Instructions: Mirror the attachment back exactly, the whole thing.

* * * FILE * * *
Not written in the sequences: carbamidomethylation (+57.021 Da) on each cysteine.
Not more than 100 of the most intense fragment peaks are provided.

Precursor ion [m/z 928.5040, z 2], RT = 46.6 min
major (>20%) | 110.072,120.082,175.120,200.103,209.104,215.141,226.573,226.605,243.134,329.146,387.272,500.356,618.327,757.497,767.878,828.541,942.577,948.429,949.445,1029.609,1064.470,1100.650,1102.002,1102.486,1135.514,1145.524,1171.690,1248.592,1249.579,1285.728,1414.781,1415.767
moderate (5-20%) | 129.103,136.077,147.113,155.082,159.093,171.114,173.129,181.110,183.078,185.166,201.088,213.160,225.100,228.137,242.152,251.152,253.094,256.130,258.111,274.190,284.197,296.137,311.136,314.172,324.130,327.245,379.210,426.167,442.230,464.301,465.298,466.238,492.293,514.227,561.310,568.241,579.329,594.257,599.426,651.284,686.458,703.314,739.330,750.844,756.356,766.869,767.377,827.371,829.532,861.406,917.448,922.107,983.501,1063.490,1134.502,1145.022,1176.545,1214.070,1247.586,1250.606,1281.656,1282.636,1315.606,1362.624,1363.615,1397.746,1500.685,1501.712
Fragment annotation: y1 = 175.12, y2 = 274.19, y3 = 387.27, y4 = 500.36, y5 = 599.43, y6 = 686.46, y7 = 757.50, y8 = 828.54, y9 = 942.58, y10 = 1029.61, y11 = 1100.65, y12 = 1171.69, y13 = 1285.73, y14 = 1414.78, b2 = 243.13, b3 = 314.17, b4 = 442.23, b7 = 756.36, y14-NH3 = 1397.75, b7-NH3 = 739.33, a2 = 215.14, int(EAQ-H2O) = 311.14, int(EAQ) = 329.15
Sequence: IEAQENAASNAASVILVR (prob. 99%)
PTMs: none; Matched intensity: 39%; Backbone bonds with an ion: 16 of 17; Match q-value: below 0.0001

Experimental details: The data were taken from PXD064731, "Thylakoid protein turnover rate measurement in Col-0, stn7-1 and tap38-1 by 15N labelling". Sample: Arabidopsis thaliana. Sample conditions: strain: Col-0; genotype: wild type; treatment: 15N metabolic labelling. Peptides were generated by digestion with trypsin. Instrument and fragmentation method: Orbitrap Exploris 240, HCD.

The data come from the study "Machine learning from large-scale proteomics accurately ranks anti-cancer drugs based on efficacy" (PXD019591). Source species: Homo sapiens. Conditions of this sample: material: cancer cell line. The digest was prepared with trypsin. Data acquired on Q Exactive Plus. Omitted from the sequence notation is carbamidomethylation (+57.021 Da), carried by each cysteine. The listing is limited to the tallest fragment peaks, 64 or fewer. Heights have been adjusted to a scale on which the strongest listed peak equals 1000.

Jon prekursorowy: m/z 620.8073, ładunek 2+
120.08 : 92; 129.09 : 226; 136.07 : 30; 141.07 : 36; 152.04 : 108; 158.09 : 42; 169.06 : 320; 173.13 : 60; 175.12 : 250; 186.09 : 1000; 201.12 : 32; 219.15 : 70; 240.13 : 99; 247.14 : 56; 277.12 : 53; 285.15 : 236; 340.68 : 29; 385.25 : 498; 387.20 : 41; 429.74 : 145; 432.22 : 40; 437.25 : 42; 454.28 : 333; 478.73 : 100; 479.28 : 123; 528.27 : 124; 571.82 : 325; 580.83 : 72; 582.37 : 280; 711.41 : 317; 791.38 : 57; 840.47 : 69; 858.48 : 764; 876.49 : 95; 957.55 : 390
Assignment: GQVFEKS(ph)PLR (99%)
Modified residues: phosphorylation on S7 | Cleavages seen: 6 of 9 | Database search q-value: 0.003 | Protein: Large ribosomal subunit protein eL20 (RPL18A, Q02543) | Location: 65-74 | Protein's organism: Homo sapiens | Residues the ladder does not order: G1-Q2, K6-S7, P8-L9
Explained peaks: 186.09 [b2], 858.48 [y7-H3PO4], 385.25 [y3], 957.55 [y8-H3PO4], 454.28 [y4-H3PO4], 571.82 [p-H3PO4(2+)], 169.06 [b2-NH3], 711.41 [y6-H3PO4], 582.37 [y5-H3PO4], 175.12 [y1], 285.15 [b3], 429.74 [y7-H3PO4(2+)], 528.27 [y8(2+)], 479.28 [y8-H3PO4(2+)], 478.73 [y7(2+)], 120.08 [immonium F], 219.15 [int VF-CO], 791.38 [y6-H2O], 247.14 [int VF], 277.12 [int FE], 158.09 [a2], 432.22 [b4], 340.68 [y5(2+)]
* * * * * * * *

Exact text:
Not written in the sequences: carbamidomethylation (+57.021 Da) on each cysteine.
Not more than 100 of the most intense fragment peaks are provided.

Precursor ion [m/z 928.5040, z 2], RT = 46.6 min
major (>20%) | 110.072,120.082,175.120,200.103,209.104,215.141,226.573,226.605,243.134,329.146,387.272,500.356,618.327,757.497,767.878,828.541,942.577,948.429,949.445,1029.609,1064.470,1100.650,1102.002,1102.486,1135.514,1145.524,1171.690,1248.592,1249.579,1285.728,1414.781,1415.767
moderate (5-20%) | 129.103,136.077,147.113,155.082,159.093,171.114,173.129,181.110,183.078,185.166,201.088,213.160,225.100,228.137,242.152,251.152,253.094,256.130,258.111,274.190,284.197,296.137,311.136,314.172,324.130,327.245,379.210,426.167,442.230,464.301,465.298,466.238,492.293,514.227,561.310,568.241,579.329,594.257,599.426,651.284,686.458,703.314,739.330,750.844,756.356,766.869,767.377,827.371,829.532,861.406,917.448,922.107,983.501,1063.490,1134.502,1145.022,1176.545,1214.070,1247.586,1250.606,1281.656,1282.636,1315.606,1362.624,1363.615,1397.746,1500.685,1501.712
Fragment annotation: y1 = 175.12, y2 = 274.19, y3 = 387.27, y4 = 500.36, y5 = 599.43, y6 = 686.46, y7 = 757.50, y8 = 828.54, y9 = 942.58, y10 = 1029.61, y11 = 1100.65, y12 = 1171.69, y13 = 1285.73, y14 = 1414.78, b2 = 243.13, b3 = 314.17, b4 = 442.23, b7 = 756.36, y14-NH3 = 1397.75, b7-NH3 = 739.33, a2 = 215.14, int(EAQ-H2O) = 311.14, int(EAQ) = 329.15
Sequence: IEAQENAASNAASVILVR (prob. 99%)
PTMs: none; Matched intensity: 39%; Backbone bonds with an ion: 16 of 17; Match q-value: below 0.0001

Experimental details: The data were taken from PXD064731, "Thylakoid protein turnover rate measurement in Col-0, stn7-1 and tap38-1 by 15N labelling". Sample: Arabidopsis thaliana. Sample conditions: strain: Col-0; genotype: wild type; treatment: 15N metabolic labelling. Peptides were generated by digestion with trypsin. Instrument and fragmentation method: Orbitrap Exploris 240, HCD.

The data come from the study "Machine learning from large-scale proteomics accurately ranks anti-cancer drugs based on efficacy" (PXD019591). Source species: Homo sapiens. Conditions of this sample: material: cancer cell line. The digest was prepared with trypsin. Data acquired on Q Exactive Plus. Omitted from the sequence notation is carbamidomethylation (+57.021 Da), carried by each cysteine. The listing is limited to the tallest fragment peaks, 64 or fewer. Heights have been adjusted to a scale on which the strongest listed peak equals 1000.

Jon prekursorowy: m/z 620.8073, ładunek 2+
120.08 : 92; 129.09 : 226; 136.07 : 30; 141.07 : 36; 152.04 : 108; 158.09 : 42; 169.06 : 320; 173.13 : 60; 175.12 : 250; 186.09 : 1000; 201.12 : 32; 219.15 : 70; 240.13 : 99; 247.14 : 56; 277.12 : 53; 285.15 : 236; 340.68 : 29; 385.25 : 498; 387.20 : 41; 429.74 : 145; 432.22 : 40; 437.25 : 42; 454.28 : 333; 478.73 : 100; 479.28 : 123; 528.27 : 124; 571.82 : 325; 580.83 : 72; 582.37 : 280; 711.41 : 317; 791.38 : 57; 840.47 : 69; 858.48 : 764; 876.49 : 95; 957.55 : 390
Assignment: GQVFEKS(ph)PLR (99%)
Modified residues: phosphorylation on S7 | Cleavages seen: 6 of 9 | Database search q-value: 0.003 | Protein: Large ribosomal subunit protein eL20 (RPL18A, Q02543) | Location: 65-74 | Protein's organism: Homo sapiens | Residues the ladder does not order: G1-Q2, K6-S7, P8-L9
Explained peaks: 186.09 [b2], 858.48 [y7-H3PO4], 385.25 [y3], 957.55 [y8-H3PO4], 454.28 [y4-H3PO4], 571.82 [p-H3PO4(2+)], 169.06 [b2-NH3], 711.41 [y6-H3PO4], 582.37 [y5-H3PO4], 175.12 [y1], 285.15 [b3], 429.74 [y7-H3PO4(2+)], 528.27 [y8(2+)], 479.28 [y8-H3PO4(2+)], 478.73 [y7(2+)], 120.08 [immonium F], 219.15 [int VF-CO], 791.38 [y6-H2O], 247.14 [int VF], 277.12 [int FE], 158.09 [a2], 432.22 [b4], 340.68 [y5(2+)]